Roquetas de Mar in Almeria province, Andalucia, southern Spain accounts for up to 70% of the tourist trade in Almeria province
Roquetas east beach
In 1705, the garrison housed within a fortified tower situated on a promontory on the coast a few kilometres southwest of Almeria, vigorously repelled English troops taking part in a campaign to capture Almeria city. Today, the Castillo de Santa Ana overlooks a modern fishing port and a charming part of the town of Roquetas de Mar. The English, and all other nationalities, over one hundred according to the town’s records, are nowadays more than welcome in this seaside resort that accounts for up to 70% of the tourist trade in Almeria province.
Roquetas west beach
Roquetas de Mar, like its castle, has seen many ups and downs. During the Roman period the town was called Turaniana and was known for its safe harbour, the Puerto de los Bajos (Shallow Port). Over the centuries, the road and trade route from Gibraltar to Barcelona became almost as famous as the Silk Road or the Spice Route to India and Turaniana was a vital link on that route. Later, during the Muslim period, the 14th century historian Ibn al-Khatib wrote, ‘due to numerous pirate raids, this road was a path of caution and ordeal, only travelled by men who care naught for their welfare and disdain this world’. The first fortified tower dates from this period.
Castillo de Santa Ann Roquetas
Pirates continued to be a problem after the area was conquered by the Christian monarchs in 1489 and the coastal area was thinly populated. Even so the occupants developed a salt industry that, by the 17th century, was producing 250,000 tonnes of salt each year and a significant revenue for the crown. They also grew a plant called prickly saltwort, used to make soda ash for the soap and glass manufacturing industries.
In 1737, a few of the inhabitants of Felix and Vicar started to plough land in the vicinity of the 17th century fortified tower that had replaced the original Muslim fortification. The tower was known as Castillo de las Roquetas, hence the town’s name. The town grew slowly. Apart from saltwort, agriculture concentrated on subsistence crops. Fishing became a new industry.
Roquetas de Mar remained a small fishing village until the 1940s, its agriculture and population hampered by a lack of water. In 1941 the Campo de Dalias, a zone in western Almeria that includes Roquetas, was declared an Area of National Interest and work started to dig wells to create a water supply infrastructure. The National Institute of Colonisation opened the first well in 1943 alongside the Vitorina Inn. A few colonists took advantage of the new areas being opened up for agricultural use, but it was in 1955 that one Juan Sánchez Romera conducted a remarkable experiment, beach sand mulching.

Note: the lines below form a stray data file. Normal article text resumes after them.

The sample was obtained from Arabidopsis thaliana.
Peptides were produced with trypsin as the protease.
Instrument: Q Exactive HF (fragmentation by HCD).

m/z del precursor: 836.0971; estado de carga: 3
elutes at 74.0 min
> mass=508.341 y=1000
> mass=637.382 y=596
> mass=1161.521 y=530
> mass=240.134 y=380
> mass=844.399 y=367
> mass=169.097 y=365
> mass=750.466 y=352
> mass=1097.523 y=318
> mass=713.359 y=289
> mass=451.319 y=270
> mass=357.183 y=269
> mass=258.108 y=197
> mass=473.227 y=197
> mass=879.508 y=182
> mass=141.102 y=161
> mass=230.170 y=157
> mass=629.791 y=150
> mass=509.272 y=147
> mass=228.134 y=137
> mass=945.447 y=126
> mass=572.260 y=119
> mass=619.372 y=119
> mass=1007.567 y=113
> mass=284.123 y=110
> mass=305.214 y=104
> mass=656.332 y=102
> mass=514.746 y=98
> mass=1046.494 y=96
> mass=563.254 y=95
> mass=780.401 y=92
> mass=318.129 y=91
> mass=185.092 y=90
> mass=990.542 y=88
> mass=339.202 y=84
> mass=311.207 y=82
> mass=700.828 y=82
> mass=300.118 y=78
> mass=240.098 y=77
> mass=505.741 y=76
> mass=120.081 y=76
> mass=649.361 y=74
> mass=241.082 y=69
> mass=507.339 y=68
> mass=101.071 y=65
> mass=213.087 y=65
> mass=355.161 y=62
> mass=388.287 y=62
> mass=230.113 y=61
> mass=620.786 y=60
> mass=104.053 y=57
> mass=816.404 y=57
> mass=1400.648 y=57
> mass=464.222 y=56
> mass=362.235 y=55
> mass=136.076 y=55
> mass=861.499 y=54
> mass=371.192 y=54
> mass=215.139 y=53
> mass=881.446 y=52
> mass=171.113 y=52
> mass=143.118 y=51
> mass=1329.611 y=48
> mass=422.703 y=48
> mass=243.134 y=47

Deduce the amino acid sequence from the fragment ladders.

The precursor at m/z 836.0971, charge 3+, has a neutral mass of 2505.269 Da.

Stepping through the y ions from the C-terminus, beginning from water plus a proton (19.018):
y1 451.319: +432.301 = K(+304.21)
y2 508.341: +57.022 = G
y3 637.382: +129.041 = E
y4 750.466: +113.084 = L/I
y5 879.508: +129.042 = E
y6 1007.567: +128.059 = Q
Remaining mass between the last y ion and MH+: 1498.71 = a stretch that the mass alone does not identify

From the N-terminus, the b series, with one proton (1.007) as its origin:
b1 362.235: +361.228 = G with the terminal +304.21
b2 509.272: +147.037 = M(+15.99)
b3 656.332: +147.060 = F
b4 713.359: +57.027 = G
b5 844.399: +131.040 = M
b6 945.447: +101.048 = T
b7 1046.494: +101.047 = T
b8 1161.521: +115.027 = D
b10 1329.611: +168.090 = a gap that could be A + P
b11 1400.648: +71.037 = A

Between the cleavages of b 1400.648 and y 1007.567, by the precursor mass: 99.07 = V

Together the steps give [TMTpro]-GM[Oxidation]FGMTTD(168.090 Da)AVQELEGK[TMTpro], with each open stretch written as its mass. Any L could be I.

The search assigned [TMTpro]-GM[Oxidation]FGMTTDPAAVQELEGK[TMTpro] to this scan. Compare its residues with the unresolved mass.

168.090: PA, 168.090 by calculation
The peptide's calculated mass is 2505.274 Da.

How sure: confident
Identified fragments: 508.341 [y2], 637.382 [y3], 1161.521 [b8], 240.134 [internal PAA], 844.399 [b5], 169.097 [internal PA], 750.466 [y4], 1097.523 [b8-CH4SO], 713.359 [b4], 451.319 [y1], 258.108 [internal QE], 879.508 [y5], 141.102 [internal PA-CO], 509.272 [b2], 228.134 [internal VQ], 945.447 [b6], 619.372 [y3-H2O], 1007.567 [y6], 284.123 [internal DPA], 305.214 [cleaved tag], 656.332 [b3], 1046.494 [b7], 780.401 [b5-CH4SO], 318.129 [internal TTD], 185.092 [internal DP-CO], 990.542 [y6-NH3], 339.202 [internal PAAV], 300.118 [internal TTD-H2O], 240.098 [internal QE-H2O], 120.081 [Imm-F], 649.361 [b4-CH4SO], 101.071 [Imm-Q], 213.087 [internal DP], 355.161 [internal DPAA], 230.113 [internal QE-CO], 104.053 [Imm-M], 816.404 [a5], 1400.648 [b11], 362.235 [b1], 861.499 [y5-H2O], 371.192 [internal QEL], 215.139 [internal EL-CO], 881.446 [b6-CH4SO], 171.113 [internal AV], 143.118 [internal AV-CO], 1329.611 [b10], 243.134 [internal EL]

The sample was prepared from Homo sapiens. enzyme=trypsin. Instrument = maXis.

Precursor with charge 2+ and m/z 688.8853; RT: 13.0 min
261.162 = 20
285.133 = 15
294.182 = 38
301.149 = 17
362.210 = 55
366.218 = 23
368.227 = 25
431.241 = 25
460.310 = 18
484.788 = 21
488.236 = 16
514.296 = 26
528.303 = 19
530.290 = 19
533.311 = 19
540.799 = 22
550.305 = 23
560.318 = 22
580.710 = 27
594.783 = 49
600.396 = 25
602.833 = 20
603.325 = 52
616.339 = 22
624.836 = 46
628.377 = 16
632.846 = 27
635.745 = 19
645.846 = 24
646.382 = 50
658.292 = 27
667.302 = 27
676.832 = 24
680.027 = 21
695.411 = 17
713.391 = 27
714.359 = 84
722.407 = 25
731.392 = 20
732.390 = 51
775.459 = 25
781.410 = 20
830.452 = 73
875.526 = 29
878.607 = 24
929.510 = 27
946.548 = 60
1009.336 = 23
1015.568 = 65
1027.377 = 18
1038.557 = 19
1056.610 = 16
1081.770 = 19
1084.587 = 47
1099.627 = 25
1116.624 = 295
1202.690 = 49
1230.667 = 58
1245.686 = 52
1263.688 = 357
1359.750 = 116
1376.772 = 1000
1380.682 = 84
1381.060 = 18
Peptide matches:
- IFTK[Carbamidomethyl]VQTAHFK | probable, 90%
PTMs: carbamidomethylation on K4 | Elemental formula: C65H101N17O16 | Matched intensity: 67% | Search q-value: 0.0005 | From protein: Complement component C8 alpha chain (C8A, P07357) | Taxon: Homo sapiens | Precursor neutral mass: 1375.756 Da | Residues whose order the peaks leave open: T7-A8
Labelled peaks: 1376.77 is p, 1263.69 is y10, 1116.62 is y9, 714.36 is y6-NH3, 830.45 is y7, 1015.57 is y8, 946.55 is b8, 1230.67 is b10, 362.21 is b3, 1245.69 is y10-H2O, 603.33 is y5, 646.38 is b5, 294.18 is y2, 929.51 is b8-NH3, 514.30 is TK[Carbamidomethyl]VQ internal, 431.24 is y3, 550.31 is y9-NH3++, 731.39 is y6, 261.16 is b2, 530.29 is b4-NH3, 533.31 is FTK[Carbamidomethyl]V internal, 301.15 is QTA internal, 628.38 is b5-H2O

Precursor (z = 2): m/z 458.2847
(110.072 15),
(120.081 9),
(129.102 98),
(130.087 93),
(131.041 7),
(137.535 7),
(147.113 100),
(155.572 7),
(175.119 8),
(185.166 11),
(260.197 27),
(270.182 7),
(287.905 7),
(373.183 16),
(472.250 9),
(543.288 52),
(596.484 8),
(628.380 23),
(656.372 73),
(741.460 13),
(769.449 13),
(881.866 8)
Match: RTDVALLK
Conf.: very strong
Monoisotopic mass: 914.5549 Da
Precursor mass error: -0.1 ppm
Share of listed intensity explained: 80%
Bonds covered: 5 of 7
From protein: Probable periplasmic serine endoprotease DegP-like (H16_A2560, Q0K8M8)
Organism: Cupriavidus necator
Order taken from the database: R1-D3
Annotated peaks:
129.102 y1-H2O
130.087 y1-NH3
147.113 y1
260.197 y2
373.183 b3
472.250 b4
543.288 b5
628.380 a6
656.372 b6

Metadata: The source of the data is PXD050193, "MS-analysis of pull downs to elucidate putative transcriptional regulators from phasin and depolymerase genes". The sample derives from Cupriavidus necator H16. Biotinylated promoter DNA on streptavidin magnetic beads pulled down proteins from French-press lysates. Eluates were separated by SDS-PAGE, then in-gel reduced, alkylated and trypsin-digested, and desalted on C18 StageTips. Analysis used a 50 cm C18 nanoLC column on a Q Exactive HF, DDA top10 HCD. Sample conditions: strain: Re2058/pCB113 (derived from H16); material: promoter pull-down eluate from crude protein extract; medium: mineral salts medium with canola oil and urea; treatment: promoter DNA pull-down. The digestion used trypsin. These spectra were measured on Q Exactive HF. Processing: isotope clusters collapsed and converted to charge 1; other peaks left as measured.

Roquetas fishing port
The first greenhouse was erected in 1963. By 1969 there were 45 hectares of land covered in plastic, today there are 40,000 hectares using the greenhouse method and sand mulching and the area is known as ‘the larder of Europe’. As the greenhouses expanded, so too did the tourist industry.
The attraction for the visitor to Roquetas is obviously not the fields of plastic that, whilst unattractive, are an interesting glimpse into rural Spanish life. Some of the remaining family-owned plots are little more than plastic covered allotments, managed by the entire family from small tot to wrinkled grandfather using handheld tools and rickety barrows and carts.
Tourists are drawn by the superb beaches and over 3,000 hours of sunshine each year. The municipality of Roquetas stretches from Aquadulce, over 15 kilometres to Punta Entinas Sabinar Nature Reserve. The ‘old’ town of Roquetas in the vicinity of the castle and fishing port is an attractive area. The castle has been refurbished and is now a cultural centre with an interesting mix of art exhibitions, model historical ships, and the history of the town and castle. The photo gallery is well worth seeing. Restaurants specialising in fish, still a thriving industry, with pavement tables and canopies abound. The atmosphere is friendly and, despite Covid restrictions (May 2021), lively. Following the coast road southwest out of town, you will find the purpose built resort town of Urbanización Roquetas de Mar. Here you have the usual melange of hotels, apartments, bars, restaurants and souvenir shops. Fronting it all is the 15 kilometres or so of wide, safe, beach, dotted with chiringuitos and beach cafes.
At the farthest southwest extreme of the municipality is the Punta Entinas-Sabinar nature reserve. Kilometres of fine sandy beach and sand dunes protect a marismas that is a haven for bird life, particularly migrating species during the winter. There are dozens of walking and cycling tracks that wend between the natural lagoons.
Altogether, Roquetas de Mar is worth discovering. We found that, after three visits, the area grew on us as we discovered more about the place. One drawback we did find was the wind. Throughout the year the wind often increases from a morning calm to an afternoon half gale. Still, its good for the windsurfers.